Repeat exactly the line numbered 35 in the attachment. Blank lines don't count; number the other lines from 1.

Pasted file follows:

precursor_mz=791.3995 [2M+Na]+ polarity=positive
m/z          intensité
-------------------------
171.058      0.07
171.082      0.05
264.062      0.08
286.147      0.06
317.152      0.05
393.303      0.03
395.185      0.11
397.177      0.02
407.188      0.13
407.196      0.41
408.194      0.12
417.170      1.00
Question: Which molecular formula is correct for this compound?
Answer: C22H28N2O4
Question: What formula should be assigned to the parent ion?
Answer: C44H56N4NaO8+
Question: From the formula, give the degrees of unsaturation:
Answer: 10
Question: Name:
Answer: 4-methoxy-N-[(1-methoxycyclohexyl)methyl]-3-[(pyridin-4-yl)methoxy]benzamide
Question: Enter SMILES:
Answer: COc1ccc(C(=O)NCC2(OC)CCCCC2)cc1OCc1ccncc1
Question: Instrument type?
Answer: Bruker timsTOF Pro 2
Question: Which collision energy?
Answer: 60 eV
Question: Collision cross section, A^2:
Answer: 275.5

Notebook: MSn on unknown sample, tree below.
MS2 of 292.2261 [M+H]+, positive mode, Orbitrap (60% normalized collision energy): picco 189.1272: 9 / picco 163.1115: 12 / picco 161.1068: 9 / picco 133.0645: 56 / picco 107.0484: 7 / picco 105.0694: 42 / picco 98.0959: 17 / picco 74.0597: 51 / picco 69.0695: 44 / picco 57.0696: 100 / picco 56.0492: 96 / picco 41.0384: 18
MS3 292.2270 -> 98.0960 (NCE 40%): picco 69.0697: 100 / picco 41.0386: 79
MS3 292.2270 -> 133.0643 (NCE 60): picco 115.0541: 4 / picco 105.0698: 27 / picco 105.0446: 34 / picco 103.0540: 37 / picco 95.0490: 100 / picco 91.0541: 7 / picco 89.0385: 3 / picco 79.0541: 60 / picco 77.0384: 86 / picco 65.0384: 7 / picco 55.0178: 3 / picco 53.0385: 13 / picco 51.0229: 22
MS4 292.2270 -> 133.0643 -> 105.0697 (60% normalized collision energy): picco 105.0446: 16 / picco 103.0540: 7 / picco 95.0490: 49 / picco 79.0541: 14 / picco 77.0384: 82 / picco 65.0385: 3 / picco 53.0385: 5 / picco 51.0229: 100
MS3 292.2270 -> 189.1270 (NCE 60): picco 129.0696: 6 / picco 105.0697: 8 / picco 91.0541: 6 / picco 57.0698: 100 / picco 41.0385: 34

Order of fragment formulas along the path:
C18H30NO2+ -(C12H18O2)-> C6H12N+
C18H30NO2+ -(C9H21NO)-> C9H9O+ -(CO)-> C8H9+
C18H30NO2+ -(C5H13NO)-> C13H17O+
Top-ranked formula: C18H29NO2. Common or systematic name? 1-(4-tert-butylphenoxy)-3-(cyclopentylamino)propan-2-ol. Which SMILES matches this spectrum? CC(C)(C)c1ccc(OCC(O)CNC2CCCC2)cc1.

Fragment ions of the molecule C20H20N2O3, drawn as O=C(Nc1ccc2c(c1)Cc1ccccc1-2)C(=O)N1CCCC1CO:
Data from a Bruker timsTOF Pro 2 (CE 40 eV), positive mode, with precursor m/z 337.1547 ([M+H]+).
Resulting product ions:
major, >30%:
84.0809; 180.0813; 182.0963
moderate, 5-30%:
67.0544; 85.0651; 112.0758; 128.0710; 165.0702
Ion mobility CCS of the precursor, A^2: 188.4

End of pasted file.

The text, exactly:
MS3 292.2270 -> 133.0643 (NCE 60): picco 115.0541: 4 / picco 105.0698: 27 / picco 105.0446: 34 / picco 103.0540: 37 / picco 95.0490: 100 / picco 91.0541: 7 / picco 89.0385: 3 / picco 79.0541: 60 / picco 77.0384: 86 / picco 65.0384: 7 / picco 55.0178: 3 / picco 53.0385: 13 / picco 51.0229: 22